To sustain this interest and increase the depth of public and professional understanding of the data, there is a need for new forms of education and training which can cut through a fast-moving and information-rich world. A new generation of decision-makers, social entrepreneurs, educators, media professionals and active citizens are looking to equip themselves quickly and efficiently with deployable, practical knowledge and skills, and the confidence to bring EO data into their work.
Simultaneously, the scientific research community, along with environmental and humanitarian organizations, is in need of a greater through-flow of skilled and knowledgeable data scientists and remote sensing experts. They require the tools to quickly share new ideas, techniques and practice, and provide a window onto emerging developments in EO across multiple disciplines.
Fortuitously, these needs have converged with key developments in a number of arenas which now make all of this possible. Advances and growth in online education, the “open educational resources” (OER) movement (Atkins et al. 2007), and interactive web technologies have coincided with the emergence of open EO data, easier access to high resolution imagery, and a thriving EO app development scene. This has made it possible to provide accessible but authoritative mass education and training and opportunities to work practically with EO data, to diverse audiences around the world.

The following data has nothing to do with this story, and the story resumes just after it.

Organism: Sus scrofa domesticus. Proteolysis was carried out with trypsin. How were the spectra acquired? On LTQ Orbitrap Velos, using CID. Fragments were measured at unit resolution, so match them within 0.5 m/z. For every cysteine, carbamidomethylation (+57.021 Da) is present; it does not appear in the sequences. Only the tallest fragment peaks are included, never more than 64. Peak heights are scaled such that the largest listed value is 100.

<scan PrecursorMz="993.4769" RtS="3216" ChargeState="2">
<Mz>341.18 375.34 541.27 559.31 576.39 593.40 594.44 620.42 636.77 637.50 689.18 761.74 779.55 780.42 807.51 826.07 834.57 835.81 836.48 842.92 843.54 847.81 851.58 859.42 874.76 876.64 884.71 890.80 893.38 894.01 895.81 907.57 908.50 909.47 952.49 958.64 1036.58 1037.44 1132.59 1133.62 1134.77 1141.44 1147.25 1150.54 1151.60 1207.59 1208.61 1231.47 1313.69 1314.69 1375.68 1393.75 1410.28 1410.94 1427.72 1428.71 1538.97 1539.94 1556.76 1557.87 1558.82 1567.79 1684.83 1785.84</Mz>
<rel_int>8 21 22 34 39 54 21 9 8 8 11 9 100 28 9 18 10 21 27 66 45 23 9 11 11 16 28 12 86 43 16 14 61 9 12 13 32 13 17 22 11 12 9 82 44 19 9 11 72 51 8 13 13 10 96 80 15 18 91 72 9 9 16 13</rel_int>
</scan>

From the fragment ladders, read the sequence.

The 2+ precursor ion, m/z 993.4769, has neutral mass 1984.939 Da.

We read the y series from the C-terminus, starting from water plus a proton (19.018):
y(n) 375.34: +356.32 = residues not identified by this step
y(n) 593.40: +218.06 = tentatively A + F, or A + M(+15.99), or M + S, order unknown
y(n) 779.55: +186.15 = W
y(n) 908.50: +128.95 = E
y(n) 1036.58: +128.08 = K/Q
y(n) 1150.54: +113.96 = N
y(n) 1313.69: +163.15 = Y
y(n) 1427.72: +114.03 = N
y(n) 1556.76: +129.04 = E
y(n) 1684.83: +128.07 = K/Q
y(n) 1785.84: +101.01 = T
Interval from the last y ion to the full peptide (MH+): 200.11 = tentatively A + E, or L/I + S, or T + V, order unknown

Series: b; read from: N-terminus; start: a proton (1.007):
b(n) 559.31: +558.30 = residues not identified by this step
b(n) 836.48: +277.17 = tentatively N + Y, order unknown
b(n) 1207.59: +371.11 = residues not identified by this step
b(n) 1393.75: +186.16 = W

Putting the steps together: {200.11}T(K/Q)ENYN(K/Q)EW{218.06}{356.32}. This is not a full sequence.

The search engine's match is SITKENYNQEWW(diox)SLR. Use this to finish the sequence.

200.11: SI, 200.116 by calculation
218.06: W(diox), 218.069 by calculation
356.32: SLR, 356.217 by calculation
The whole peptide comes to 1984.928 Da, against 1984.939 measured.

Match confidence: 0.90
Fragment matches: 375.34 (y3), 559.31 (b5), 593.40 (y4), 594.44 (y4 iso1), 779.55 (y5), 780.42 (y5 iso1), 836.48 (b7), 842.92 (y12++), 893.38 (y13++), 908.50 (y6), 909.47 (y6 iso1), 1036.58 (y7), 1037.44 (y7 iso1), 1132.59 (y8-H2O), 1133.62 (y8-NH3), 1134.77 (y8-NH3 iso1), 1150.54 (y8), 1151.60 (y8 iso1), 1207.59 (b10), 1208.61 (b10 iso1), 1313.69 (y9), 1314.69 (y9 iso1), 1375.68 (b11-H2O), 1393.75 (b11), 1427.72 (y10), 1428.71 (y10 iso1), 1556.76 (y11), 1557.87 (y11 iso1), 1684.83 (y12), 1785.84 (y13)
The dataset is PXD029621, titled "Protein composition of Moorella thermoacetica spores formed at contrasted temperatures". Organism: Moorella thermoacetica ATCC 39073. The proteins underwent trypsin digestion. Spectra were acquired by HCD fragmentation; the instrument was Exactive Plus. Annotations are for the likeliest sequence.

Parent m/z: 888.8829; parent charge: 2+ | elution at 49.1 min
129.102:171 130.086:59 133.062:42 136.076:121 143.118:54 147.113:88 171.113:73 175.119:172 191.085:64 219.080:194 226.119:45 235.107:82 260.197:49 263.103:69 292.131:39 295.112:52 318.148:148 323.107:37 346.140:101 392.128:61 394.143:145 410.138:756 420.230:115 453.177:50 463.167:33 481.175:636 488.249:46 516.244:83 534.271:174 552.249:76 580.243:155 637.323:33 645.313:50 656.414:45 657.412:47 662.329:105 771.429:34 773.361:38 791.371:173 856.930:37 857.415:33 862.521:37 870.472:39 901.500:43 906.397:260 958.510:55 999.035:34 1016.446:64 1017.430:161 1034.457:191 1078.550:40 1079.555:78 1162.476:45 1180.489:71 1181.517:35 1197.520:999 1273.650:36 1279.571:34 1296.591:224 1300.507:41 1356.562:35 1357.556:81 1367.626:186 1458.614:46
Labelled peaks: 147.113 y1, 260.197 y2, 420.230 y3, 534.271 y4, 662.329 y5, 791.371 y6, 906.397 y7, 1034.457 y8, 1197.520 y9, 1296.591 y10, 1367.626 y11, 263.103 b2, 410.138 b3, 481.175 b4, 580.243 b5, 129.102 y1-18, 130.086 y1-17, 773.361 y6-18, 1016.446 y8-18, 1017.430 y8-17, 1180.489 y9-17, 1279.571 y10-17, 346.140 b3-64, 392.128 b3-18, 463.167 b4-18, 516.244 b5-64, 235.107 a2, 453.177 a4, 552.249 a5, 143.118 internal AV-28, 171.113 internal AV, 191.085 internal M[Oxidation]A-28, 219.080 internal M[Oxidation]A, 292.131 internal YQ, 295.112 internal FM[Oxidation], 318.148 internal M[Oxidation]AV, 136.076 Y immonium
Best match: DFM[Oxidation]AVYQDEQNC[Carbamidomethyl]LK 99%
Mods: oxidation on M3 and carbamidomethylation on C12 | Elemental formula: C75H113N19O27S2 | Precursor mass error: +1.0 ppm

There are challenges associated with configuring online learning in a way that accommodates a wide array of prior knowledge. Ensuring that the training provided is accessible enough for newcomers but also credible to those with some expertise requires a careful and detailed “learning design” process and clearly signposted pathways to further in-depth learning. But when this is done well, the outcome can be a powerful combination of professional development and academic learning for some learners, and an inspirational and awareness raising tool for new audiences.
A key initial step is to ensure that the learning design is linked to the desired learning outcomes. The process becomes complicated when the course modules target learners who have very different stocks of prior knowledge and different learning objectives, such as raising awareness, professional development or academic learning. A case study from the World Bank’s Open Learning Campus (OLC) illustrating how these challenges could be met is included in this paper.
The synergies between the nature of EO education and training, and the growth of interactive online learning create great opportunities for both arenas. The results can often go beyond intended learning, outcomes, with an often emotional and empowered response from those understanding for the first time what EO data can reveal, which in turn may have knock-on societal benefits.